EVERY attempt to discover the laws to which social changes conform must run great risk of being frustrated by the mere immensity of the mass of details which the investigator strives to arrange in orderly sequence. Seemingly numberless as are the phenomena dealt with by the physical sciences, they bear no proportion, either in multitude or in variety, to the facts upon which the historical inquirer must build his scientific theorems. Facts concerning man in his physical relations to soil, climate, food, and the configuration of the earth, blend with facts concerning the intellectual and moral relations of men to each other and to the aspects of nature by which they are surrounded, making up a problem of such manifold and multiform complexity, that it may well have long been deemed incapable of satisfactory solution. The fit subject of wonder is, indeed, not that we are as yet unable to arrive at accurate prevision amid such a diversified throng of phenomena, but that, considering the meagreness of our knowledge in many other departments, we should have been able to detect any uniformity whatever in human affairs, and having detected it, to affiliate it upon trustworthy primordial principles.
In determining the laws of history, the ordinary inductive methods, so potent in chemistry and physics, are instruments of but little efficiency. The extreme heterogeneity of social phenomena is apt to make their employment very misleading. Many of the worst political fallacies now current have resulted from the perverse application of the methods of Agreement and Difference to cases where the composition of causes is so complex as to render hopeless all attempts at an inductive solution. In the science of history, the deductive method must be used, no less than in astronomy, though under different conditions and with different limitations. It is no less essential, in order to conduct our investigation securely to its final issue, that we should make extensive use of elimination. Minor perturbing elements must for a time be left out of consideration, just as the inėqualities of motion resulting from the mutual attraction of the planets were at first passed over in the search for the general formula of gravitation. The discussion of endless minute historical details must be reserved until the law of social changes has been deduced from more general phenomena, and is ready for inductive verification. A law wide enough to form a basis for historical science must needs be eminently abstract, and can be profitably sought after only by contemplating the most general or most prominent characteristics of social changes. The prime requisite of the formula of which we are in quest is that it should accurately designate such changes under their leading aspect.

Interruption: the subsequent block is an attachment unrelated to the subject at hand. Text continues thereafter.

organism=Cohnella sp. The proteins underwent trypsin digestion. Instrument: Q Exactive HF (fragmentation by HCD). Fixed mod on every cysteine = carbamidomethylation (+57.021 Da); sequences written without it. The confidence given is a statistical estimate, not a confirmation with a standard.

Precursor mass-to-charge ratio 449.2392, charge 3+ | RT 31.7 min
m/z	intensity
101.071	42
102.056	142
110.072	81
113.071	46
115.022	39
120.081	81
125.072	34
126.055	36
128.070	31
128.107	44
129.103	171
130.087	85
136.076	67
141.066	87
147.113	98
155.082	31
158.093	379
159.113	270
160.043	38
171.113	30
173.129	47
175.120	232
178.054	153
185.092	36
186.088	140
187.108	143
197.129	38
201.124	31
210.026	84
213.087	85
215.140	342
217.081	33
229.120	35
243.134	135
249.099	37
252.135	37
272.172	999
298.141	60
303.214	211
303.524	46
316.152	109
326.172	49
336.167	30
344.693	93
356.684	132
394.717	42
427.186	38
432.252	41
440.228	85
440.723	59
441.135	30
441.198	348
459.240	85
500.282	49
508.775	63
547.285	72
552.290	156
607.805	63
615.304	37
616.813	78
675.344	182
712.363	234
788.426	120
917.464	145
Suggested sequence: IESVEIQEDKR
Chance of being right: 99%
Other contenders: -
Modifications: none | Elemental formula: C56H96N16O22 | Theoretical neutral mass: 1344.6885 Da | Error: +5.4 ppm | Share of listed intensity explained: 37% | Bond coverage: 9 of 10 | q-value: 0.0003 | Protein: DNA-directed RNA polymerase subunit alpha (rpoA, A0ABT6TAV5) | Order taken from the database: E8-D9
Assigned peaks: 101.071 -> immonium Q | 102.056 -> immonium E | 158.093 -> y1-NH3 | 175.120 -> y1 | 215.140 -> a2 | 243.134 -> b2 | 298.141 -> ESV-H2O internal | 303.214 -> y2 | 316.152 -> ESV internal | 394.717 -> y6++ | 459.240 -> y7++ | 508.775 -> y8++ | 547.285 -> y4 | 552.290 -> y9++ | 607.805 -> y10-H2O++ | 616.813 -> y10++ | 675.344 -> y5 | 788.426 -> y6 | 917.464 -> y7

Now by far the most obvious characteristic common to a vast number of social changes is that they are changes from a worse to a better state of things,- that they constitute phases of progress. It is not asserted that human history has in all times and places been the history of progress; it is not denied that at various times and in many places it has been the history of retrogression ; but attention is called to the fact — made trite by long familiarity, yet none the less obstinately misconceived
- that progress has been on the whole the most prominent feature of the history of a considerable and important portion of mankind. And it is to the scientific interpretation of this fact that the present article is devoted.
Though several passages in ancient literature express the opinion that the earliest men were little superior to brutes,* there is no reason for supposing that the idea of continuous progress ever entered into the social and political speculations of ancient philosophers.f Far from supposing the human race to have advanced in strength, virtue, and intelligence, they for the most part bewailed its constant degeneracy. Scarcely could two men of later times load upon a wagon the stones which Hektor and Diomedes hurled with ease at their antagonists; and even decrepit Nestor lightly quaffed from the goblet which the feebler hands of succeeding nations might vainly strive to stir from the table. Yet even this heroic race has degenerated since the days of Tydeus and Bellerophon; and in the iron age which follows, men are afflicted with grievous calamities, reaping just retribution for their mischievous knavery and profligacy. Hardly does it profit a man to be just ; $ wholesome contrition (Aidós) has quit the earth; and, as a fit consummation, Zeus may shortly be expected to overwhelm all his unworthy creatures in common ruin.
Among the Stoics and the Roman jurisconsults, the golden age of popular belief was refined into a blissful state of nature,
* Æsch. Prom. 451 - 515; Eurip. Suppl. 201 - 215; Lucret. V. 923, seq.; Horat. Sat. I. iii. 99; Juvenal, XV. 151 ; Manil. I. 90 - 94.
| “Ancient literature gives few or no hints of a belief that the progress of society is necessarily from worse to better.” (Maine, p. 74.) I do not recollect any passage where a belief in progress is clearly expressed, unless it be in Seneca, Nat. Quæst. VII. 25. “Veniet tempus quo ista quæ nunc latent, in lucem dies extrahat, et longioris aevi diligentia. Veniet tempus, quo posteri nostri tam aperta nos nescisse mirentur."
+ Νύν δή εγώ μήτ' αυτός εν ανθρώποισι δίκαιος
Είητ' εμός υιός. επει κακόν έστι δίκαιον
- Hesiod, Opp. Di. 270.
Nos nequiores, mox daturos